Achoo! Being Sick Abroad
Anything that can go wrong will go wrong.
I woke up halfway through my flight to Japan with a sore throat. I thought no big deal, nothing a cup of coffee won’t fix. I called the stewardess and fell back asleep for a few more hours. When I woke up I was sweating on a freezing airplane. I hadn’t even landed and my trip was already over.
What happened next was an ongoing battle with jetlag, language barriers, and the worst head cold of my life. I waited for my body to heal itself. I am a person who gets sick once a year, maybe twice if I’m unlucky. After this week was over I would hit the ground running. Except the week didn’t end. One week turned into two—turned into three—into almost a month of aches and pains. My cold turned into the flu that eventually turned into a nasty sinus infection.
Feeling a little under the weather is normal when you first move. The combination of new foods, germs, and a change in environment leaves you especially vulnerable to getting sick—not to mention the stress of moving halfway around the world! Don’t worry, you’ll still have the time of your life, but if you DO find yourself a little sicker than you’d like, there are simple steps you can take to help get on the road to recovery.
Go to the doctor.
Seriously. If you’re an exchange student, chances are you have some kind of medical insurance. While my trip to the university clinic didn’t provide me with any clear results, it definitely reassured me that nothing major was wrong. Even if there is a language barrier, doctors know the warning signs of something more serious. Take advantage of your resources and learn about not only treatment but also preventative measures for those around you. Living in Japan, I’ve made my surgical mask a part of my daily fashion. (Yes, they come in different colors. Yes, I’m starting a trend.)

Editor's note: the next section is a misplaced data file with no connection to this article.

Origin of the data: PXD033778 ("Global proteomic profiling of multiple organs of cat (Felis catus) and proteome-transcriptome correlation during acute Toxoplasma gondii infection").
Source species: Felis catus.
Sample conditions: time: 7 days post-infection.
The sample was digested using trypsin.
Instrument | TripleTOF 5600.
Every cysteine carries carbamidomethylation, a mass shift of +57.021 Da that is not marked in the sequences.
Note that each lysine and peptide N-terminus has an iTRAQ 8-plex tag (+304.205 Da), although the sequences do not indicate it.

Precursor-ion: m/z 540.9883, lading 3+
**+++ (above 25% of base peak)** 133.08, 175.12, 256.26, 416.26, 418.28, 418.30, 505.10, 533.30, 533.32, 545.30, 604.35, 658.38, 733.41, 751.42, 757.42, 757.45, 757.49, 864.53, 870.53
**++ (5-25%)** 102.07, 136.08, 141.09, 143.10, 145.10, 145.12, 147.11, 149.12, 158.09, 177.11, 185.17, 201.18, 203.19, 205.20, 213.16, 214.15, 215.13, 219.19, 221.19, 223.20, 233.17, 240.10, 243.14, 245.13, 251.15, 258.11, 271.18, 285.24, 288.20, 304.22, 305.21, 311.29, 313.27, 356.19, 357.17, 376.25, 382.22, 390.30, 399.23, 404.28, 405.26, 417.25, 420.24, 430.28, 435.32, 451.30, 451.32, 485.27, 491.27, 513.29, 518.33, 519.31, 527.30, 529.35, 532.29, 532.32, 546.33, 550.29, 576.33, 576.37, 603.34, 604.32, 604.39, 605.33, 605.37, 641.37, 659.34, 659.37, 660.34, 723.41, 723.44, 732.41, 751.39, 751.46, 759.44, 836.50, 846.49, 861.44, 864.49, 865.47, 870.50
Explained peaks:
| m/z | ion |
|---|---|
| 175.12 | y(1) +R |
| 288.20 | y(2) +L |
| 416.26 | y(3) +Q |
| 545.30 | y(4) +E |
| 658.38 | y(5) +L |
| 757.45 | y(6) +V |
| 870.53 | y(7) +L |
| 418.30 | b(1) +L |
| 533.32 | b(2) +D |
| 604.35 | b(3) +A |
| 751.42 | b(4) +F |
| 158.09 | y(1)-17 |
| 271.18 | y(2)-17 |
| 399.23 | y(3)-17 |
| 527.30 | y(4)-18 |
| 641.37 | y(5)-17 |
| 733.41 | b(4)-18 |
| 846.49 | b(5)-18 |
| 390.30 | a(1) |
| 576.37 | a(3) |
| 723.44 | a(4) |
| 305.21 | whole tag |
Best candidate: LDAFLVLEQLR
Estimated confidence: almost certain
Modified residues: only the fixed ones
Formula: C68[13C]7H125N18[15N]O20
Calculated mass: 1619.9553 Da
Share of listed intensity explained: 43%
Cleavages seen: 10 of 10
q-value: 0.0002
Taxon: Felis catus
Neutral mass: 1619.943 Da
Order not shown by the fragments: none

You can still have fun.
It’s not the end of the world. It’s a hassle to tote around a family pack of tissues and remember to take the right painkillers and decongestants, but it’s definitely worth it. I spent the first two weeks lying in bed having a pity party for my sick self. It wasn’t fair, I wanted to go out with my friends, why did this happen to me? After a while, though, I started to realize that this wasn’t going to get me anywhere. I was going to feel the same whether I was in bed or out exploring my new home.
It’s important to take advantage of the healthy days you do have. Any time I feel remotely better is a chance to try something new while the feeling lasts.
Take it easy.
Don’t get me wrong, I’m not advising that you throw your immune system out and say “screw it.” There are some days where I need to go to bed early and wake up late. Being sick abroad is a huge responsibility that no one asks for. It’s important to think about how you’re feeling when you step out of the house to go exploring, but it’s more important to take into account how you’re going to feel after the day is over. FOMO is terrible, but so is ending up in the hospital!
When I first realized that my drippy nose and sore muscles weren’t going to go away I decided to throw caution to the wind and jump back into my regular schedule. Instead of “sweating it out” like I thought I would I got even worse. Adjusting your lifestyle to fit your new environment and health is crucial.
Two months later and I’m still sneezing my way through central Japan. The days I feel sick still outnumber my good days 6:1, but taking a slower pace has done a lot for my mentality as well as my health. Learning to take time out of your day to rest on a bench or focus on local events has affected each and every one of my trips. Learn to stop and smell the roses (if you’re not too stuffy).